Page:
I can’t remember the last time we went to an appointment purely to sweep the chimney.
And yet, for the customer, that’s all they thought they wanted when they called to book.
A swept chimney.
Sure, they got that. But they also got a heck of a lot more. They never asked for it… but they got it anyway!
Why? Well, for modern, professional sweeps, the actual cleaning of the chimney probably accounts for less than 10% of the service on many appointments.
On a standard appointment alone we usually check the:
⁃ State of the lower part of the flue
⁃ The chimney stack
⁃ Type of terminal
⁃ State of the appliance
⁃ Distance to combustible materials
⁃ State of the flue
⁃ Presence/positioning of a Carbon Monoxide Alarm
⁃ Draw of the chimney
And that doesn’t even begin to cover other issues surrounding appliance operation, fuel choice, spillage, flue design, flue integrity and so on which we may pick up.
As you can quickly see, the term ‘chimney sweep’ is a bit of a misnomer. An old term which perhaps describes the job as it was 100-odd years ago. But things change, and the industry standards have changed. Yet the old label endures.
So we, as a company, have decided to do something about it.
As part of our Mr Soot Training Academy Programme, we are introducing new job titles which more accurately reflect the role in the 21st Century.
For those who undertake the requisite training, they will become Technicians.
And for those who get officially qualified via the NVQ pathway, they will become Lead Technicians.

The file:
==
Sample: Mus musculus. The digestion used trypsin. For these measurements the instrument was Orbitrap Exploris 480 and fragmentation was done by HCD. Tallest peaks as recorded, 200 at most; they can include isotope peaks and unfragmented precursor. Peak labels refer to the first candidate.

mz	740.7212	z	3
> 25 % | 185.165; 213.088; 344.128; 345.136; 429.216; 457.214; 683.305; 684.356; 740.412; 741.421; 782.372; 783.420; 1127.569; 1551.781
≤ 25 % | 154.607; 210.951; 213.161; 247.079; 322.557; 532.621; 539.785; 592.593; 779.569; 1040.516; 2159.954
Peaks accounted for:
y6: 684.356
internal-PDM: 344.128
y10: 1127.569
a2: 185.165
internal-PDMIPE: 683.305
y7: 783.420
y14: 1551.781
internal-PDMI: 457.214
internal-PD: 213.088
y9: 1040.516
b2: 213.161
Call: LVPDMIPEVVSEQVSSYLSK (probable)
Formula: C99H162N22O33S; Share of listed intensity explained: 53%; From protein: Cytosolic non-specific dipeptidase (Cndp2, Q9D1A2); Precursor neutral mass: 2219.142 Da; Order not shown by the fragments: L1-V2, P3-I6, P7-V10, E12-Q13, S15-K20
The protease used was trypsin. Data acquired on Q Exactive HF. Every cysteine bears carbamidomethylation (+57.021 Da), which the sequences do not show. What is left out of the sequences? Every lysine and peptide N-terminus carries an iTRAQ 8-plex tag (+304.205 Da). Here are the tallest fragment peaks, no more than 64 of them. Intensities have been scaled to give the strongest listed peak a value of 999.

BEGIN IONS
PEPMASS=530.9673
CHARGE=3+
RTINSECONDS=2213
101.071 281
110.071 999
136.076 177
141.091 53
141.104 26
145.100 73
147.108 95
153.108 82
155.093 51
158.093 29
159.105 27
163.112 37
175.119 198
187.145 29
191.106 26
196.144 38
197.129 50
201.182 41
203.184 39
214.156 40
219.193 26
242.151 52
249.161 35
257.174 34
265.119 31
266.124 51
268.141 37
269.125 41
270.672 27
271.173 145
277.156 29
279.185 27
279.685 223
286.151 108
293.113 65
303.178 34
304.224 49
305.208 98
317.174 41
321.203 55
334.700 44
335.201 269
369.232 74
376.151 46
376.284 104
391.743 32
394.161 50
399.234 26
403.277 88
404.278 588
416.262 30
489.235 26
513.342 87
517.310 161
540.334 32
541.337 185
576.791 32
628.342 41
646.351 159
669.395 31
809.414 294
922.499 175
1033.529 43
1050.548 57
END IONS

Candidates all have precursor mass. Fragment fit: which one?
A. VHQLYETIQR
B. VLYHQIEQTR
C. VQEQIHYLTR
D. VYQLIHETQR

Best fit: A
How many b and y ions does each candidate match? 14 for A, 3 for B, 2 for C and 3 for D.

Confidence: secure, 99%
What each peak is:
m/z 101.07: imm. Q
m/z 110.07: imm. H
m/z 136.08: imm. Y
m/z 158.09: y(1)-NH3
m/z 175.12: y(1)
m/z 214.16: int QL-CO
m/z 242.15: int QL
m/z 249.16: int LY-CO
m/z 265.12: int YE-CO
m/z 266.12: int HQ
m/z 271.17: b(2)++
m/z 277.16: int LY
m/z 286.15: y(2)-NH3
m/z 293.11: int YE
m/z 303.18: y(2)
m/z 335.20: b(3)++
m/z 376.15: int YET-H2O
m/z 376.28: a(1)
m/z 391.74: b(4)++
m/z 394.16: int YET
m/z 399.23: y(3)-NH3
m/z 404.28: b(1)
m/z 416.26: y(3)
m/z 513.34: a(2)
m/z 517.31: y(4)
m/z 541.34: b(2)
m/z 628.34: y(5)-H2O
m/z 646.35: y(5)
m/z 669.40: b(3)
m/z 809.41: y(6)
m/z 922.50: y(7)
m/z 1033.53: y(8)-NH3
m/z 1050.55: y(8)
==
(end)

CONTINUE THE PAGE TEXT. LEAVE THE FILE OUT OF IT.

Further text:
Now, I can imagine there will be some who will liken it to councils redesignating bin men as the Recycling Operatives.
I would have some sympathy with that argument if it weren’t for the fact that, as demonstrated above, the term ‘chimney sweep’ is now, for the most part, a wildly inaccurate description.
Also – and let’s not pull any punches here – ‘chimney sweep’ comes with a heck of a lot of baggage, not all Mary Poppins-related either. And that does put some people off considering a career in the industry.
As I said recently, most new recruits to the industry are career-switchers who may, like myself, have been drawn to it through owning their own real fireplace.
Pretty much no college or university leaver wants to be a ‘chimney sweep’. But they may want to learn more about a career as a Chimney/Solid Fuel Technician. Especially when they learn just how much maths and science is involved.
Calculating flue draught, cross sectional areas, ventilation requirements, understanding stack effect….
The technician role in sweeping isn’t new, far from it. In the United States, for example, they have chimney firms who have technicians because they, like us, do more inspecting than sweeping.
It’s just that they seem to have embraced the terminology whereas, in the UK, we have sort of lagged behind.
However, as a professional UK company in this sector, I believe we need to take a lead and educate consumers about what our role actually entails.
So we’ve decided to do it, and therefore you may soon seeing more references to Technicians.
Will others follow? I hope so. Because this is a great chance to talk up our trade and accurately get across the added-value we provide day in, day out.
Of course, the term ‘chimney sweep’ isn’t going to disappear overnight, if ever. It’s heavily ingrained into the psyche not just of customers, but the whole solid fuel industry.
It may take generations to change perceptions, if ever (this is still the case in the USA, where they started decades ago) but we have to start sometime through use of more accurate job titles.
And that time, here at Mr Soot at least, is right now.
David is the owner of Mr Soot.